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Title: The use of ion flotation for detoxification of metal-contaminated waters and process effluents

Abstract

Toxic metals entering surface or ground water from sources such as metal finishing shop spills and abandoned mines can pose a significant threat to public health and the environment. Ion flotation and similar foam separation techniques show great promise for treating dilute, metal-contaminated solutions, and could also be used to treat effluents from many minerals and metallurgical processing operations prior to discharge. In ion flotation, an appropriate collector is added to the solution to form hydrophobic complexes with the metal ions. These metal-bearing species are then removed by flotation, usually with trace addition of a frother to stabilize the foam. In an effort to better understand the underlying scientific and engineering principles that determine the performance of ion flotation, the removal of Cu(II), Pb(II), Cd(II), Cr(III) and Cr(VI) has been studied using laboratory scale flotation columns in batch mode. The effects of the superficial air velocity, solution and froth height, nature of the collector, collector:metal-ion ratio, ionic strength and several frothers at low concentrations on the flotation kinetics are reported. Finally, results are presented on methods that might allow regeneration of collector and recovery of by-product metal from the foam product.

Authors:
; ;  [1]
  1. Univ. of California, Berkeley, CA (United States). Dept. of Materials Science and Mineral Engineering
Publication Date:
OSTI Identifier:
248216
Report Number(s):
CONF-9510120-
ISBN 0-87335-142-8; TRN: IM9628%%316
Resource Type:
Book
Resource Relation:
Conference: 19. international mineral processing congress, San Francisco, CA (United States), 22-27 Oct 1995; Other Information: PBD: 1995; Related Information: Is Part Of Proceedings of the 19. international mineral processing congress: Precious metals processing and mineral waste and the environment. Volume 4; PB: 210 p.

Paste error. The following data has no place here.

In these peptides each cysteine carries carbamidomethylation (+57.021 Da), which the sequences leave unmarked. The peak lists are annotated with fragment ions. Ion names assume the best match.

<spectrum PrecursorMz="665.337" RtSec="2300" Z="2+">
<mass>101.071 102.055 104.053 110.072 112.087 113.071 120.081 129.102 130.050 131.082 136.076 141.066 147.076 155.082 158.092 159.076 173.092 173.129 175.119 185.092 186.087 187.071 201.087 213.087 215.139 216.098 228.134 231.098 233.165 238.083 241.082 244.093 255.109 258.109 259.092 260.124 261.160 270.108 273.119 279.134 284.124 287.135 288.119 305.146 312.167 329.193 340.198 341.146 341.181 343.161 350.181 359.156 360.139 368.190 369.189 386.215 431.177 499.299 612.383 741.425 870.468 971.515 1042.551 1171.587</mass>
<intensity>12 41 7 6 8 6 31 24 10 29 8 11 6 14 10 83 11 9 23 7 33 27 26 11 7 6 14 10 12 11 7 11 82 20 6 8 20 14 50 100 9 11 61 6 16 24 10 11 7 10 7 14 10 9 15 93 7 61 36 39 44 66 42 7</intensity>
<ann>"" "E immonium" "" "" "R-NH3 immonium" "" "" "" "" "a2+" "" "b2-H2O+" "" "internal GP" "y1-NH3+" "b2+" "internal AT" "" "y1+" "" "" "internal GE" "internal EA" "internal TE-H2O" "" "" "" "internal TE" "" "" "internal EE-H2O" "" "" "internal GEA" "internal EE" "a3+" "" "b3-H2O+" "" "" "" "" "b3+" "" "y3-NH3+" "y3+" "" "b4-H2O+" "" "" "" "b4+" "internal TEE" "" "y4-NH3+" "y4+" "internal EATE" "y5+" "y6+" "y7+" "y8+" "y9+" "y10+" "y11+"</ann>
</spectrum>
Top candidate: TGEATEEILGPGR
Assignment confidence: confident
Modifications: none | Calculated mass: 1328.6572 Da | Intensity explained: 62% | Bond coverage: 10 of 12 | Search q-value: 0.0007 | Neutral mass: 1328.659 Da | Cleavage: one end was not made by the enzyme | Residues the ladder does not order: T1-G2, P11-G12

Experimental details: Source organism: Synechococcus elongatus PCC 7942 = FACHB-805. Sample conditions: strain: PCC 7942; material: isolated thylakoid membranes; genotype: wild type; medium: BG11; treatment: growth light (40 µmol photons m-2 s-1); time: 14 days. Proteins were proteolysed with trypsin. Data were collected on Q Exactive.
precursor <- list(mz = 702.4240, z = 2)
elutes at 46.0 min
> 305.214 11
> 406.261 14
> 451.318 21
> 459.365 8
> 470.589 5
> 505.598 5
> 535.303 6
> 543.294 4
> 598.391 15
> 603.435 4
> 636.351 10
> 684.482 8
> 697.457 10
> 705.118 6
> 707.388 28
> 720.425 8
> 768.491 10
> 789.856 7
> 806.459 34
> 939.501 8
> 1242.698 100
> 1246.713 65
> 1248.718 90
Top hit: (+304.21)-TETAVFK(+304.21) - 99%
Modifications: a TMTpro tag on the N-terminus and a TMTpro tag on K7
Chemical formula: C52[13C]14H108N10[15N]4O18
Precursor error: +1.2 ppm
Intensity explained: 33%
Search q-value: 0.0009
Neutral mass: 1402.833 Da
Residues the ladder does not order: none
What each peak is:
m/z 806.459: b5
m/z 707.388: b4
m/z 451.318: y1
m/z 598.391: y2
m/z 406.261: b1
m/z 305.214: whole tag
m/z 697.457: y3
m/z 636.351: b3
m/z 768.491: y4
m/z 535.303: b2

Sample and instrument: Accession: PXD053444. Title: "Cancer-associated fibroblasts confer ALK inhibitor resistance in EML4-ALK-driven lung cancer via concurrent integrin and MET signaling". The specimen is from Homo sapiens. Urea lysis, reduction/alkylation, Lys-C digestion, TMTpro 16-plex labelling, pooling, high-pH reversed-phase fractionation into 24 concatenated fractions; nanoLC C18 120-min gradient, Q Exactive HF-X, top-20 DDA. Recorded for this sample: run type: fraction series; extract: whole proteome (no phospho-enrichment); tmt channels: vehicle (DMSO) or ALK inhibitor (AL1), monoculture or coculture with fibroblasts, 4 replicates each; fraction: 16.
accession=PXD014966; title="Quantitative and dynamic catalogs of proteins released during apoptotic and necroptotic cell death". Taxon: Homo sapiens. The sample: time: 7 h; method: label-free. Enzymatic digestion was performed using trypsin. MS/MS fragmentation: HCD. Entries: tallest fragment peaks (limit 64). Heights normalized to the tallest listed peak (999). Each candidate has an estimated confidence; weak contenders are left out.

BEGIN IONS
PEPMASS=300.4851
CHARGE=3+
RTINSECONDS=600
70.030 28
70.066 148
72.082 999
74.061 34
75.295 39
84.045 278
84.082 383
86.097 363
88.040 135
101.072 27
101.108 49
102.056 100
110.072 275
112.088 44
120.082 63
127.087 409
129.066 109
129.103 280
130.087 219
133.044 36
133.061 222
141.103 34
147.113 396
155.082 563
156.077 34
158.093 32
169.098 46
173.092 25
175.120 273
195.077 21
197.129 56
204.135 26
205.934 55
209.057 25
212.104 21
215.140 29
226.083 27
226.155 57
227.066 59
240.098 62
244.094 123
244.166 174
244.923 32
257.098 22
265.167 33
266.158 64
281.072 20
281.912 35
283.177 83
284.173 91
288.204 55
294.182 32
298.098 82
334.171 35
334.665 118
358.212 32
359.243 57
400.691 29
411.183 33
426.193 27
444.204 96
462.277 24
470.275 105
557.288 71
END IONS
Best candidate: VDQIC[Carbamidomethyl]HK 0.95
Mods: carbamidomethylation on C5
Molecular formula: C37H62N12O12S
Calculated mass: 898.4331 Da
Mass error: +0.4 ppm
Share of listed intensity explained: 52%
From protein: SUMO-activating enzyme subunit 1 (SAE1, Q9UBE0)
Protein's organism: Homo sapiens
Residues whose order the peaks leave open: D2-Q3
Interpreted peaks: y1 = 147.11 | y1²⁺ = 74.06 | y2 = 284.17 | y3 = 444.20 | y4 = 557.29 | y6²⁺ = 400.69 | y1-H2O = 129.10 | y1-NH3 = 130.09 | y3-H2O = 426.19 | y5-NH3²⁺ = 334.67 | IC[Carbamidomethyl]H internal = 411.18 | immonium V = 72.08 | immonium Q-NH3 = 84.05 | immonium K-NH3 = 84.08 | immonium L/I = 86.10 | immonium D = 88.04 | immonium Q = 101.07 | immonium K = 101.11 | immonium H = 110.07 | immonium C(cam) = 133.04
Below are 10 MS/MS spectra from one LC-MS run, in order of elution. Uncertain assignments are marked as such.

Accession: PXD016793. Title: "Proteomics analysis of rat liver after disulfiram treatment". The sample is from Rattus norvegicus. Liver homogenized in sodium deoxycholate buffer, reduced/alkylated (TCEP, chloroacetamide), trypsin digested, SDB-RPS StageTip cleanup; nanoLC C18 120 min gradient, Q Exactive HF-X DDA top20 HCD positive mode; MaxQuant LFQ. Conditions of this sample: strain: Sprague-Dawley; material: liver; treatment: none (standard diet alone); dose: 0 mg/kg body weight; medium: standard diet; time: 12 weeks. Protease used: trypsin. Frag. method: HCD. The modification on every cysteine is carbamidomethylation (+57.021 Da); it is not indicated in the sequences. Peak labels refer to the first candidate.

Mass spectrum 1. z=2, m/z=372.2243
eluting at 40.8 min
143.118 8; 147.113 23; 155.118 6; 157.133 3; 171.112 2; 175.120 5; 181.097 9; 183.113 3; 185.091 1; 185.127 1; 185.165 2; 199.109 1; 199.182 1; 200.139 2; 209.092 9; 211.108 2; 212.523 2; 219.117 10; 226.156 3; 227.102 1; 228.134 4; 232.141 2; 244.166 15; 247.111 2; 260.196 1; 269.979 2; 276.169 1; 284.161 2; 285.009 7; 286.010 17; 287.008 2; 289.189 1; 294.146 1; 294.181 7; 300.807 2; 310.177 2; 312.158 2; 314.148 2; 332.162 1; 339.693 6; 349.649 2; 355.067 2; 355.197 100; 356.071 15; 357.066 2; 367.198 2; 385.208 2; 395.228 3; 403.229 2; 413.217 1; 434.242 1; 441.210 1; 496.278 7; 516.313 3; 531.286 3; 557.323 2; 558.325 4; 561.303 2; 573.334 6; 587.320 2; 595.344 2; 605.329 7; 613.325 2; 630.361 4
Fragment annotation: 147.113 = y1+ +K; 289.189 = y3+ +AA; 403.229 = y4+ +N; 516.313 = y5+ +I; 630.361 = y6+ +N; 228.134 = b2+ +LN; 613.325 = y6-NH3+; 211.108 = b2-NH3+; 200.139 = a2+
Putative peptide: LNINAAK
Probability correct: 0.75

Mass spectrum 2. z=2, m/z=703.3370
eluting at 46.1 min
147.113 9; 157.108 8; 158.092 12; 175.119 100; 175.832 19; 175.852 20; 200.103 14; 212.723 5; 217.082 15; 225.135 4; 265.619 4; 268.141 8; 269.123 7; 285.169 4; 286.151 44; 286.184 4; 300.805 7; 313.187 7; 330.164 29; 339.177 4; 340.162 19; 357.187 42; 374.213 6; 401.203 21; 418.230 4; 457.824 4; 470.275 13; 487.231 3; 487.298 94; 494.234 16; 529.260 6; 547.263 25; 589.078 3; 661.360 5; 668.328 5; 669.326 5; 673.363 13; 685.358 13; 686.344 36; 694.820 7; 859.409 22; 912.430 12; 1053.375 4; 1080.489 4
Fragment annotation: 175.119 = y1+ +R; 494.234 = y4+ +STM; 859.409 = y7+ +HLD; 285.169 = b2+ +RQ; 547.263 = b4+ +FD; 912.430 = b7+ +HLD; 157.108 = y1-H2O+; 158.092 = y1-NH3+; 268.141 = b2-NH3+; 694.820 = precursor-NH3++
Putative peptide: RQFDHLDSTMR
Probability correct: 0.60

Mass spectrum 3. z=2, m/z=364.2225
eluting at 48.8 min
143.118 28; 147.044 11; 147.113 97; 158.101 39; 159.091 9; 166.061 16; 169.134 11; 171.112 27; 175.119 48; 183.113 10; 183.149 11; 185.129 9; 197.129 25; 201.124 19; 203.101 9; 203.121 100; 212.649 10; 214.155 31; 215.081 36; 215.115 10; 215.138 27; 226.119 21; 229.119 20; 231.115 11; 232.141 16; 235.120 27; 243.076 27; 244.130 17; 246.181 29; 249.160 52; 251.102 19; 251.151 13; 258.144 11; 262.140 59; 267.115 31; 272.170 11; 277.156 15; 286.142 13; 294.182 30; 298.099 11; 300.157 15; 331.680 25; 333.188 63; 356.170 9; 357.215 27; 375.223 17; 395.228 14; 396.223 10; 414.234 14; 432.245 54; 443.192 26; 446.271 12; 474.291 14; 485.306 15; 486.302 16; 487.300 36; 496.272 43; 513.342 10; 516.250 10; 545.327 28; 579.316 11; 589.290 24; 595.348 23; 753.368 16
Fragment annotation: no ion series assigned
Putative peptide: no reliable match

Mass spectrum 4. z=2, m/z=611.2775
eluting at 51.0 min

Country of Publication:
United States
Language:
English
Subject:
32 ENERGY CONSERVATION, CONSUMPTION, AND UTILIZATION; 54 ENVIRONMENTAL SCIENCES; WASTE WATER; DEMETALLIZATION; COPPER; REMOVAL; LEAD; CADMIUM; CHROMIUM; FLOTATION; METALS; METAL INDUSTRY; MINERAL INDUSTRY; SEPARATION EQUIPMENT; PARAMETRIC ANALYSIS; PRECIPITATION; ELECTROLYSIS; EXPERIMENTAL DATA

Citation Formats

Doyle, F.M., Duyvesteyn, S., and Sreenivasarao, K. The use of ion flotation for detoxification of metal-contaminated waters and process effluents. United States: N. p., 1995. Web.
Doyle, F.M., Duyvesteyn, S., & Sreenivasarao, K. The use of ion flotation for detoxification of metal-contaminated waters and process effluents. United States.
Doyle, F.M., Duyvesteyn, S., and Sreenivasarao, K. 1995. "The use of ion flotation for detoxification of metal-contaminated waters and process effluents". United States. doi:.
@article{osti_248216,
title = {The use of ion flotation for detoxification of metal-contaminated waters and process effluents},
author = {Doyle, F.M. and Duyvesteyn, S. and Sreenivasarao, K.},
abstractNote = {Toxic metals entering surface or ground water from sources such as metal finishing shop spills and abandoned mines can pose a significant threat to public health and the environment. Ion flotation and similar foam separation techniques show great promise for treating dilute, metal-contaminated solutions, and could also be used to treat effluents from many minerals and metallurgical processing operations prior to discharge. In ion flotation, an appropriate collector is added to the solution to form hydrophobic complexes with the metal ions. These metal-bearing species are then removed by flotation, usually with trace addition of a frother to stabilize the foam. In an effort to better understand the underlying scientific and engineering principles that determine the performance of ion flotation, the removal of Cu(II), Pb(II), Cd(II), Cr(III) and Cr(VI) has been studied using laboratory scale flotation columns in batch mode. The effects of the superficial air velocity, solution and froth height, nature of the collector, collector:metal-ion ratio, ionic strength and several frothers at low concentrations on the flotation kinetics are reported. Finally, results are presented on methods that might allow regeneration of collector and recovery of by-product metal from the foam product.},
doi = {},
journal = {},
number = ,
volume = ,
place = {United States},
year = 1995,
month =
}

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